Jason Swanson shares his thoughts with us about the possibility of “Creating the Future” in this blog post for our Emerging Fellows program. The views expressed are those of the author and not necessarily those of the APF or its other members.
I can’t believe it has been a year! For my last post in my tenure as an Emerging Fellow, I want to explore the idea of creating and influencing the future. Before I do, I want to take a moment to thank the APF, my fellow Emerging Fellows, and you, the reader, for allowing me to explore the many questions I hold about the field and the practice of foresight.
During one of my first classes at the University of Houston’s Foresight program, we were taught that Futurists engage in two main activities; we describe images of the future, and we work to influence the future. Ever since those early classes I have wondered to what extent the act of describing the future actually works to influence how the future might unfold, rather than the act of describing the future actually being separate than the act of influencing the future?
The act of forecasting or describing the future can be said to have an effect on influencing the future. Forecasts can act as provocations, leading to action. They can uncover new markets, uncover bias, and help stakeholders ask more critical questions about what they may or may not want in the future. Of course these are just a few examples of how forecasting might influence the future and in truth we may never know the true influence the images of the future we create actually have. Even without the ability to truly measure the level of influence in our forecasts, perhaps we can speculate as to the level of potential influence that the images of the future we create hold?
One example we might consider is Berger and Luckmann’s Social Construction of Reality. Berger and Luckmann proposed that people create society, as we do so we create social facts, and in turn those social facts influence us as people, in turn making people a social product. An alternate explanation for the Social Construction of Reality might best be summed up in reply to why something is a particular way with the answer, “I don’t know it just is”. This to me brings home the point that as we create social facts, such as the 8 hour work day, they become such an ingrained idea in society after a period of time that we accept them as part of reality.
Berger and Luckmann’s work might provide some measure as to the level of influence our forecasts have on creating or influencing the future. Like social constructs that become social fact, certain images of the future might move from novel images and ideas to seemingly more plausible, almost expected futures. Andy Hines recently explored this idea with the Singularity, noting that while the Singularity itself may not be here, the idea has seeped into popular consciousness. I find myself wondering that as the Singularity concept gains more traction that if in some way this particular image of the future has become a sort of social fact, possibly enough so that Singularity might feel almost unavoidable?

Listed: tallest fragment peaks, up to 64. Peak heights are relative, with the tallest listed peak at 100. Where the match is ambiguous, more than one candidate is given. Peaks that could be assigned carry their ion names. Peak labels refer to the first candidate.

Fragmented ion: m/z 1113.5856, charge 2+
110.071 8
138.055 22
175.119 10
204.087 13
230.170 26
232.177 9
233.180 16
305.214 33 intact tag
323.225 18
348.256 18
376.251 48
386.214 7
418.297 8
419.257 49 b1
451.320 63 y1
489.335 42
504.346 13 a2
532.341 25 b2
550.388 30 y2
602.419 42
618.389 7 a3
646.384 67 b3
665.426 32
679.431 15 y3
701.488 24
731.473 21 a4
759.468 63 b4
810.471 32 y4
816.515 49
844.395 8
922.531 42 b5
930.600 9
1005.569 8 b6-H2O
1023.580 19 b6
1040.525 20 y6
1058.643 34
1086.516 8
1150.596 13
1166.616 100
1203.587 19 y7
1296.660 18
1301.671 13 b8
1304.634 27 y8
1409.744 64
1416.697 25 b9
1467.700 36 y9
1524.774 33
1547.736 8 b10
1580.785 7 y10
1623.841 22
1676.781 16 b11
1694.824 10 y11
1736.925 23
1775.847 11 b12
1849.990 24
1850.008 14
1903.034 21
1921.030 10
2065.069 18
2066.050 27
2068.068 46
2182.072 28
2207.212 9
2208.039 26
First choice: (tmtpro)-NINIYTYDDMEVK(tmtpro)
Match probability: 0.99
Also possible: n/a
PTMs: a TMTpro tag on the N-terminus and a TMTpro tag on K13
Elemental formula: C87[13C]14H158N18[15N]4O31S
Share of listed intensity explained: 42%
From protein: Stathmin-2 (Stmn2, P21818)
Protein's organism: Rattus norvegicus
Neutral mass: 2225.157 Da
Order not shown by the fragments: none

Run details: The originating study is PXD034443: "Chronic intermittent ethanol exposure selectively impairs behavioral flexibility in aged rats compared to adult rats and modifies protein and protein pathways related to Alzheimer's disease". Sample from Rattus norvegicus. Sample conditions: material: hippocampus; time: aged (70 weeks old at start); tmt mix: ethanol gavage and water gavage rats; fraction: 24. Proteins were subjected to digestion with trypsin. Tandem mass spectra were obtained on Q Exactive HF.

Quantum physics might offer another example of forecasts themselves acting to influence the future, specifically the thought experiment of Schrödinger’s cat. In this thought experiment, physicist Erwin Schrödinger proposed putting a cat in a box or steel chamber with a vial poison gas though if you prefer Einstein’s version it is gunpowder. There is a 50/50 chance that either the gas or the gunpowder, again depending on whose version you prefer, has killed the cat, and we won’t know until we look in the box. When we finally bring ourselves to look, the cat is either dead or alive. Before we look, the cat is in a superposition where it is both dead and alive, and it is our act of looking that forces nature’s decision. From the cat’s perspective, it either sees the powder explode or the gas leak or it does not. In this way, the cat’s reality becomes entangled with the outcome of the experiment, and it is our act of observation that forces nature to choose one option or another. Does our observation of change and forecasts of the future act in some similar fashion? Does describing the future act in some way to create it beyond simply influencing mental models in the same way we might observe whether the cat in the box might be living or dead? Does the future exist in some manner of superposition?
So, do we create the future simply by describing it? I like to think so, and I think the works of Berger, Luckmann, and Schrödinger provide some interesting ideas as to how. As to what extent? Well, much like the future, that remains uncertain.